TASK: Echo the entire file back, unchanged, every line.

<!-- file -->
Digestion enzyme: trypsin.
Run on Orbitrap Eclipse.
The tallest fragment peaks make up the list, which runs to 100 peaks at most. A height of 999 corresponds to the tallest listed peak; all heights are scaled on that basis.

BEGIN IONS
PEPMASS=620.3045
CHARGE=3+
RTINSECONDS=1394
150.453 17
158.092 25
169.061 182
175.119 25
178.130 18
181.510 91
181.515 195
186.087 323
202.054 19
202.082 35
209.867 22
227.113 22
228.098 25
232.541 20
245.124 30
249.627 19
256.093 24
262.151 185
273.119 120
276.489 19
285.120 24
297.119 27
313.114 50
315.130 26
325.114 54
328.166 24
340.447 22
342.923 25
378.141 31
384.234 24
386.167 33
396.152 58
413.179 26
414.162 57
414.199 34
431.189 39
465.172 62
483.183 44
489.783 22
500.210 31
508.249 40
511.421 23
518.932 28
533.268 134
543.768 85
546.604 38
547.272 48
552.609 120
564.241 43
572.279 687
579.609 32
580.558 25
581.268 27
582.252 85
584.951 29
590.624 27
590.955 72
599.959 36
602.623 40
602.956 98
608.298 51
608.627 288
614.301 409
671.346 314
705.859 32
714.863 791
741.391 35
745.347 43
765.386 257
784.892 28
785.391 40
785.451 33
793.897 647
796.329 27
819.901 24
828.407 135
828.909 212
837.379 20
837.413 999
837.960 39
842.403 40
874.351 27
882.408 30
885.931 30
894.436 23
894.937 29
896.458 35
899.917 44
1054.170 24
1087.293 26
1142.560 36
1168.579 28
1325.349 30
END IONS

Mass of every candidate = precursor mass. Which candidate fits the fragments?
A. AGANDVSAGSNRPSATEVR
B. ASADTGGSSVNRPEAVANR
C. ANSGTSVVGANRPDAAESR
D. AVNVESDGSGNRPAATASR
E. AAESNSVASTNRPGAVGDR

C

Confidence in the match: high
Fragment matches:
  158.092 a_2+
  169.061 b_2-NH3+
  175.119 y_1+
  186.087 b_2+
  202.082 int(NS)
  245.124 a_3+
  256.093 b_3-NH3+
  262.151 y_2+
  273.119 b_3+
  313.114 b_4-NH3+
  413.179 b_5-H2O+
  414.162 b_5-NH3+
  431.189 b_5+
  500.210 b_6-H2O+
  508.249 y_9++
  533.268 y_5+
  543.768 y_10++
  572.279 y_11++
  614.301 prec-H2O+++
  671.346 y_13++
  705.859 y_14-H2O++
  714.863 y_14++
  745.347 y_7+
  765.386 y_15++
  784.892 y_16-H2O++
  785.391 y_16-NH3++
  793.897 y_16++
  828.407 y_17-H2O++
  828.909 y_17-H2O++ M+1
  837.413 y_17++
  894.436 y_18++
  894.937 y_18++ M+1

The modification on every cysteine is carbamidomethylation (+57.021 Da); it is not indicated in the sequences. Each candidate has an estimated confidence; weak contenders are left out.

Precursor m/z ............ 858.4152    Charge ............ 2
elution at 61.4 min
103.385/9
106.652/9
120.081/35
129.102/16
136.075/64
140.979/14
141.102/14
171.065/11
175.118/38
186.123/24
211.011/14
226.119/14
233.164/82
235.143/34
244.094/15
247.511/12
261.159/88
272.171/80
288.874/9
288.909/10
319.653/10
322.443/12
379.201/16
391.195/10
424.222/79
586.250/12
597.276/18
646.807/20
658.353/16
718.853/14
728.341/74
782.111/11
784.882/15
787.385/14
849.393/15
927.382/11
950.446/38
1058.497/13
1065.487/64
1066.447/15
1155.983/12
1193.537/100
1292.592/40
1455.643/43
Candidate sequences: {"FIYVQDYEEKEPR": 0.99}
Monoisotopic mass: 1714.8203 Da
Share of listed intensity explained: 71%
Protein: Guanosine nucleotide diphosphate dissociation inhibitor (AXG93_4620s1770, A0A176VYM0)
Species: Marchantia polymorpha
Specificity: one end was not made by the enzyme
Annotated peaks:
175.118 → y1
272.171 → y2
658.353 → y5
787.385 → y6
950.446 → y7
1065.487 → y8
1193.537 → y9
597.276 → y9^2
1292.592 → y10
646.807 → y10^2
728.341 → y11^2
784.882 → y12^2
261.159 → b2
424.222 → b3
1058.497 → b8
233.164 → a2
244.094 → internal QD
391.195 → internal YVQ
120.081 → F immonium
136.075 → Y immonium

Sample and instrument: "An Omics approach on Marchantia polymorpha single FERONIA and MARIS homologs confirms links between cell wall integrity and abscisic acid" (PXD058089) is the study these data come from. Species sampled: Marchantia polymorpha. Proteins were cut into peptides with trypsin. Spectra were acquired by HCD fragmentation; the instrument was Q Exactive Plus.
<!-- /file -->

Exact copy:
Digestion enzyme: trypsin.
Run on Orbitrap Eclipse.
The tallest fragment peaks make up the list, which runs to 100 peaks at most. A height of 999 corresponds to the tallest listed peak; all heights are scaled on that basis.

BEGIN IONS
PEPMASS=620.3045
CHARGE=3+
RTINSECONDS=1394
150.453 17
158.092 25
169.061 182
175.119 25
178.130 18
181.510 91
181.515 195
186.087 323
202.054 19
202.082 35
209.867 22
227.113 22
228.098 25
232.541 20
245.124 30
249.627 19
256.093 24
262.151 185
273.119 120
276.489 19
285.120 24
297.119 27
313.114 50
315.130 26
325.114 54
328.166 24
340.447 22
342.923 25
378.141 31
384.234 24
386.167 33
396.152 58
413.179 26
414.162 57
414.199 34
431.189 39
465.172 62
483.183 44
489.783 22
500.210 31
508.249 40
511.421 23
518.932 28
533.268 134
543.768 85
546.604 38
547.272 48
552.609 120
564.241 43
572.279 687
579.609 32
580.558 25
581.268 27
582.252 85
584.951 29
590.624 27
590.955 72
599.959 36
602.623 40
602.956 98
608.298 51
608.627 288
614.301 409
671.346 314
705.859 32
714.863 791
741.391 35
745.347 43
765.386 257
784.892 28
785.391 40
785.451 33
793.897 647
796.329 27
819.901 24
828.407 135
828.909 212
837.379 20
837.413 999
837.960 39
842.403 40
874.351 27
882.408 30
885.931 30
894.436 23
894.937 29
896.458 35
899.917 44
1054.170 24
1087.293 26
1142.560 36
1168.579 28
1325.349 30
END IONS

Mass of every candidate = precursor mass. Which candidate fits the fragments?
A. AGANDVSAGSNRPSATEVR
B. ASADTGGSSVNRPEAVANR
C. ANSGTSVVGANRPDAAESR
D. AVNVESDGSGNRPAATASR
E. AAESNSVASTNRPGAVGDR

C

Confidence in the match: high
Fragment matches:
  158.092 a_2+
  169.061 b_2-NH3+
  175.119 y_1+
  186.087 b_2+
  202.082 int(NS)
  245.124 a_3+
  256.093 b_3-NH3+
  262.151 y_2+
  273.119 b_3+
  313.114 b_4-NH3+
  413.179 b_5-H2O+
  414.162 b_5-NH3+
  431.189 b_5+
  500.210 b_6-H2O+
  508.249 y_9++
  533.268 y_5+
  543.768 y_10++
  572.279 y_11++
  614.301 prec-H2O+++
  671.346 y_13++
  705.859 y_14-H2O++
  714.863 y_14++
  745.347 y_7+
  765.386 y_15++
  784.892 y_16-H2O++
  785.391 y_16-NH3++
  793.897 y_16++
  828.407 y_17-H2O++
  828.909 y_17-H2O++ M+1
  837.413 y_17++
  894.436 y_18++
  894.937 y_18++ M+1

The modification on every cysteine is carbamidomethylation (+57.021 Da); it is not indicated in the sequences. Each candidate has an estimated confidence; weak contenders are left out.

Precursor m/z ............ 858.4152    Charge ............ 2
elution at 61.4 min
103.385/9
106.652/9
120.081/35
129.102/16
136.075/64
140.979/14
141.102/14
171.065/11
175.118/38
186.123/24
211.011/14
226.119/14
233.164/82
235.143/34
244.094/15
247.511/12
261.159/88
272.171/80
288.874/9
288.909/10
319.653/10
322.443/12
379.201/16
391.195/10
424.222/79
586.250/12
597.276/18
646.807/20
658.353/16
718.853/14
728.341/74
782.111/11
784.882/15
787.385/14
849.393/15
927.382/11
950.446/38
1058.497/13
1065.487/64
1066.447/15
1155.983/12
1193.537/100
1292.592/40
1455.643/43
Candidate sequences: {"FIYVQDYEEKEPR": 0.99}
Monoisotopic mass: 1714.8203 Da
Share of listed intensity explained: 71%
Protein: Guanosine nucleotide diphosphate dissociation inhibitor (AXG93_4620s1770, A0A176VYM0)
Species: Marchantia polymorpha
Specificity: one end was not made by the enzyme
Annotated peaks:
175.118 → y1
272.171 → y2
658.353 → y5
787.385 → y6
950.446 → y7
1065.487 → y8
1193.537 → y9
597.276 → y9^2
1292.592 → y10
646.807 → y10^2
728.341 → y11^2
784.882 → y12^2
261.159 → b2
424.222 → b3
1058.497 → b8
233.164 → a2
244.094 → internal QD
391.195 → internal YVQ
120.081 → F immonium
136.075 → Y immonium

Sample and instrument: "An Omics approach on Marchantia polymorpha single FERONIA and MARIS homologs confirms links between cell wall integrity and abscisic acid" (PXD058089) is the study these data come from. Species sampled: Marchantia polymorpha. Proteins were cut into peptides with trypsin. Spectra were acquired by HCD fragmentation; the instrument was Q Exactive Plus.